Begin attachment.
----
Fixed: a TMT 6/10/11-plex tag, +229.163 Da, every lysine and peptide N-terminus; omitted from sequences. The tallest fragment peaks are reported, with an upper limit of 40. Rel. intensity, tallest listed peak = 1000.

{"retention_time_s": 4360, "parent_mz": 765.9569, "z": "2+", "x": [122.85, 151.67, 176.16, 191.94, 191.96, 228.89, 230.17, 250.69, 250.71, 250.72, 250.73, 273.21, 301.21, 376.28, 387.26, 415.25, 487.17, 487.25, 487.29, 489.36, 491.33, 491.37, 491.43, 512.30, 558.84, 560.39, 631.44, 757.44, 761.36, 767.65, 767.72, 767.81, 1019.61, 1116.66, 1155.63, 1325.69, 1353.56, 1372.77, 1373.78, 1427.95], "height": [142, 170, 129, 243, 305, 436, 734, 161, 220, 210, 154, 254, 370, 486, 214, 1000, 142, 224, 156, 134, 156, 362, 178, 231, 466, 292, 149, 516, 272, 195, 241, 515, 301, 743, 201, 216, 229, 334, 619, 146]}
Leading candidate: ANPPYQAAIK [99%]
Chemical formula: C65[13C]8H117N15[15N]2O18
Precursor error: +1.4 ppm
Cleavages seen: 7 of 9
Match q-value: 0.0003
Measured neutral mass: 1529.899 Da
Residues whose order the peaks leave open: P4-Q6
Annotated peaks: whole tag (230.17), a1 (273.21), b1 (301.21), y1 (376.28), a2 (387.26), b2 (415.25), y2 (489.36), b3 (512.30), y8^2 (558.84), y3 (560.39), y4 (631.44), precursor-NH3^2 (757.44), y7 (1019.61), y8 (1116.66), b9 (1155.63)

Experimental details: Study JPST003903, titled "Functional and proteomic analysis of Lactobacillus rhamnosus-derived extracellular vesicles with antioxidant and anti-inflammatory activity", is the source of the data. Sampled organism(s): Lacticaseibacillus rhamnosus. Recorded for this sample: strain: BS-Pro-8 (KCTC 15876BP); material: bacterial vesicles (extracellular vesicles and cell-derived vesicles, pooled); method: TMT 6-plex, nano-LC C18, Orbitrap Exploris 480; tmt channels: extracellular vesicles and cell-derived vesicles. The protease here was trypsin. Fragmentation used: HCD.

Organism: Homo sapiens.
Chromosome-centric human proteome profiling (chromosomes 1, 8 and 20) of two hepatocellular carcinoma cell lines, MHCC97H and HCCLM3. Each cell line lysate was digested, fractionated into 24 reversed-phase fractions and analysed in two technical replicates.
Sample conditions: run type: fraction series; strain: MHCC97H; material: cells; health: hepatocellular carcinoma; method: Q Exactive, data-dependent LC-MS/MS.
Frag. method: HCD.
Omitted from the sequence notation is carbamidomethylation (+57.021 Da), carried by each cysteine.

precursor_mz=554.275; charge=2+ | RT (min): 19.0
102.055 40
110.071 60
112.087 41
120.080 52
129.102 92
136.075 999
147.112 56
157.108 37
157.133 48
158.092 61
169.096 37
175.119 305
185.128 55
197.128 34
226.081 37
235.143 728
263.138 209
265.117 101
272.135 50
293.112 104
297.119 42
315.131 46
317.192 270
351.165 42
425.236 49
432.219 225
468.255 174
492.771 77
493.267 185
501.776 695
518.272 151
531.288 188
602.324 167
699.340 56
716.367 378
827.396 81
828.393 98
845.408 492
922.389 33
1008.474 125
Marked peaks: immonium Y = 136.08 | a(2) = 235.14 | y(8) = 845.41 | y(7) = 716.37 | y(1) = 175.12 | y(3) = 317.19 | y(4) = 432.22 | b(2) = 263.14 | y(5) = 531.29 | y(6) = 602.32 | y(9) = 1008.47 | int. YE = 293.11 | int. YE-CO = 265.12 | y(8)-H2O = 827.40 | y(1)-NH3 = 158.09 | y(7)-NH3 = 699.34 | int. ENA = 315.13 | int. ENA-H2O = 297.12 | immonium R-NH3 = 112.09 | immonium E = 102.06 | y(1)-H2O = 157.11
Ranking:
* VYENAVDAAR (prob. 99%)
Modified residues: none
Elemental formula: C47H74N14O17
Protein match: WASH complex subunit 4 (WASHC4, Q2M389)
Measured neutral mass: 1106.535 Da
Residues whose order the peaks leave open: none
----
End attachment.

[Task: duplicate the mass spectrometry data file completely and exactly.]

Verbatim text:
Fixed: a TMT 6/10/11-plex tag, +229.163 Da, every lysine and peptide N-terminus; omitted from sequences. The tallest fragment peaks are reported, with an upper limit of 40. Rel. intensity, tallest listed peak = 1000.

{"retention_time_s": 4360, "parent_mz": 765.9569, "z": "2+", "x": [122.85, 151.67, 176.16, 191.94, 191.96, 228.89, 230.17, 250.69, 250.71, 250.72, 250.73, 273.21, 301.21, 376.28, 387.26, 415.25, 487.17, 487.25, 487.29, 489.36, 491.33, 491.37, 491.43, 512.30, 558.84, 560.39, 631.44, 757.44, 761.36, 767.65, 767.72, 767.81, 1019.61, 1116.66, 1155.63, 1325.69, 1353.56, 1372.77, 1373.78, 1427.95], "height": [142, 170, 129, 243, 305, 436, 734, 161, 220, 210, 154, 254, 370, 486, 214, 1000, 142, 224, 156, 134, 156, 362, 178, 231, 466, 292, 149, 516, 272, 195, 241, 515, 301, 743, 201, 216, 229, 334, 619, 146]}
Leading candidate: ANPPYQAAIK [99%]
Chemical formula: C65[13C]8H117N15[15N]2O18
Precursor error: +1.4 ppm
Cleavages seen: 7 of 9
Match q-value: 0.0003
Measured neutral mass: 1529.899 Da
Residues whose order the peaks leave open: P4-Q6
Annotated peaks: whole tag (230.17), a1 (273.21), b1 (301.21), y1 (376.28), a2 (387.26), b2 (415.25), y2 (489.36), b3 (512.30), y8^2 (558.84), y3 (560.39), y4 (631.44), precursor-NH3^2 (757.44), y7 (1019.61), y8 (1116.66), b9 (1155.63)

Experimental details: Study JPST003903, titled "Functional and proteomic analysis of Lactobacillus rhamnosus-derived extracellular vesicles with antioxidant and anti-inflammatory activity", is the source of the data. Sampled organism(s): Lacticaseibacillus rhamnosus. Recorded for this sample: strain: BS-Pro-8 (KCTC 15876BP); material: bacterial vesicles (extracellular vesicles and cell-derived vesicles, pooled); method: TMT 6-plex, nano-LC C18, Orbitrap Exploris 480; tmt channels: extracellular vesicles and cell-derived vesicles. The protease here was trypsin. Fragmentation used: HCD.

Organism: Homo sapiens.
Chromosome-centric human proteome profiling (chromosomes 1, 8 and 20) of two hepatocellular carcinoma cell lines, MHCC97H and HCCLM3. Each cell line lysate was digested, fractionated into 24 reversed-phase fractions and analysed in two technical replicates.
Sample conditions: run type: fraction series; strain: MHCC97H; material: cells; health: hepatocellular carcinoma; method: Q Exactive, data-dependent LC-MS/MS.
Frag. method: HCD.
Omitted from the sequence notation is carbamidomethylation (+57.021 Da), carried by each cysteine.

precursor_mz=554.275; charge=2+ | RT (min): 19.0
102.055 40
110.071 60
112.087 41
120.080 52
129.102 92
136.075 999
147.112 56
157.108 37
157.133 48
158.092 61
169.096 37
175.119 305
185.128 55
197.128 34
226.081 37
235.143 728
263.138 209
265.117 101
272.135 50
293.112 104
297.119 42
315.131 46
317.192 270
351.165 42
425.236 49
432.219 225
468.255 174
492.771 77
493.267 185
501.776 695
518.272 151
531.288 188
602.324 167
699.340 56
716.367 378
827.396 81
828.393 98
845.408 492
922.389 33
1008.474 125
Marked peaks: immonium Y = 136.08 | a(2) = 235.14 | y(8) = 845.41 | y(7) = 716.37 | y(1) = 175.12 | y(3) = 317.19 | y(4) = 432.22 | b(2) = 263.14 | y(5) = 531.29 | y(6) = 602.32 | y(9) = 1008.47 | int. YE = 293.11 | int. YE-CO = 265.12 | y(8)-H2O = 827.40 | y(1)-NH3 = 158.09 | y(7)-NH3 = 699.34 | int. ENA = 315.13 | int. ENA-H2O = 297.12 | immonium R-NH3 = 112.09 | immonium E = 102.06 | y(1)-H2O = 157.11
Ranking:
* VYENAVDAAR (prob. 99%)
Modified residues: none
Elemental formula: C47H74N14O17
Protein match: WASH complex subunit 4 (WASHC4, Q2M389)
Measured neutral mass: 1106.535 Da
Residues whose order the peaks leave open: none